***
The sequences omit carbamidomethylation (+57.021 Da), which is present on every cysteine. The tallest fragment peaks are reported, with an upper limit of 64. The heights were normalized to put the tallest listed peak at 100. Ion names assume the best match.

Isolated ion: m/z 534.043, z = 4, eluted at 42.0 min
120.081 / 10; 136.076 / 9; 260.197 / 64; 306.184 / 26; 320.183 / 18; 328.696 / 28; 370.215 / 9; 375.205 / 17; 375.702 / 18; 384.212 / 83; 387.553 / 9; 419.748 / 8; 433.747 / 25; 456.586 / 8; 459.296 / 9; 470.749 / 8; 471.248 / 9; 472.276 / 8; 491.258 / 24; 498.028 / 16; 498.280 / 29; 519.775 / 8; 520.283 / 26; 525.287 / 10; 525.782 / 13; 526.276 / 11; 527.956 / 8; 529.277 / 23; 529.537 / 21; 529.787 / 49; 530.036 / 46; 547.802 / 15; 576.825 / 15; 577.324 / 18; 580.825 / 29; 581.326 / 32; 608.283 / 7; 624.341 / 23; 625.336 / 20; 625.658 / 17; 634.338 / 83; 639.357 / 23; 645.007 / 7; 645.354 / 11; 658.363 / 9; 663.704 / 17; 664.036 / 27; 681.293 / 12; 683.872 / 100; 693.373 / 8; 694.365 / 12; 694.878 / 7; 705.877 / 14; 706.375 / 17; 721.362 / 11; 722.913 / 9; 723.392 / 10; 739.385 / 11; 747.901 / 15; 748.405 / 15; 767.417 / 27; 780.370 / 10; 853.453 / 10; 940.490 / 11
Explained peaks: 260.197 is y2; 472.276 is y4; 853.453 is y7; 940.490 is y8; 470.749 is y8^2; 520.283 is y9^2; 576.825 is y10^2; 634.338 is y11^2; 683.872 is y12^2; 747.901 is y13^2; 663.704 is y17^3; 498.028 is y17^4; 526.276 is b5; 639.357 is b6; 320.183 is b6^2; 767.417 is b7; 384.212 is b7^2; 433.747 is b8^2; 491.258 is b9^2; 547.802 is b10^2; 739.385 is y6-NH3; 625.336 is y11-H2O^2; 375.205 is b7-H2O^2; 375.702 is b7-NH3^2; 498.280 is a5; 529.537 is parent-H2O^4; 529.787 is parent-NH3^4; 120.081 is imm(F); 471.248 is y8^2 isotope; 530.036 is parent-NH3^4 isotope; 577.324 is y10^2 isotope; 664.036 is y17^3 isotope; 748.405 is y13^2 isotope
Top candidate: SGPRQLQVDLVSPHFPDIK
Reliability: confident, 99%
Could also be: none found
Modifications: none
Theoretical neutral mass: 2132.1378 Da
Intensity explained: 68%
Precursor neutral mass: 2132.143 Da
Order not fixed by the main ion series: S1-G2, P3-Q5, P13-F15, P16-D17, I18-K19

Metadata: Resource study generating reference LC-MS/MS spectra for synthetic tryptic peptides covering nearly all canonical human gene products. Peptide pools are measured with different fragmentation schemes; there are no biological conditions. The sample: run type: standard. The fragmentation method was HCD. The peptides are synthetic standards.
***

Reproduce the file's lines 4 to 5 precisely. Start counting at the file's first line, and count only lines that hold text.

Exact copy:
Explained peaks: 260.197 is y2; 472.276 is y4; 853.453 is y7; 940.490 is y8; 470.749 is y8^2; 520.283 is y9^2; 576.825 is y10^2; 634.338 is y11^2; 683.872 is y12^2; 747.901 is y13^2; 663.704 is y17^3; 498.028 is y17^4; 526.276 is b5; 639.357 is b6; 320.183 is b6^2; 767.417 is b7; 384.212 is b7^2; 433.747 is b8^2; 491.258 is b9^2; 547.802 is b10^2; 739.385 is y6-NH3; 625.336 is y11-H2O^2; 375.205 is b7-H2O^2; 375.702 is b7-NH3^2; 498.280 is a5; 529.537 is parent-H2O^4; 529.787 is parent-NH3^4; 120.081 is imm(F); 471.248 is y8^2 isotope; 530.036 is parent-NH3^4 isotope; 577.324 is y10^2 isotope; 664.036 is y17^3 isotope; 748.405 is y13^2 isotope
Top candidate: SGPRQLQVDLVSPHFPDIK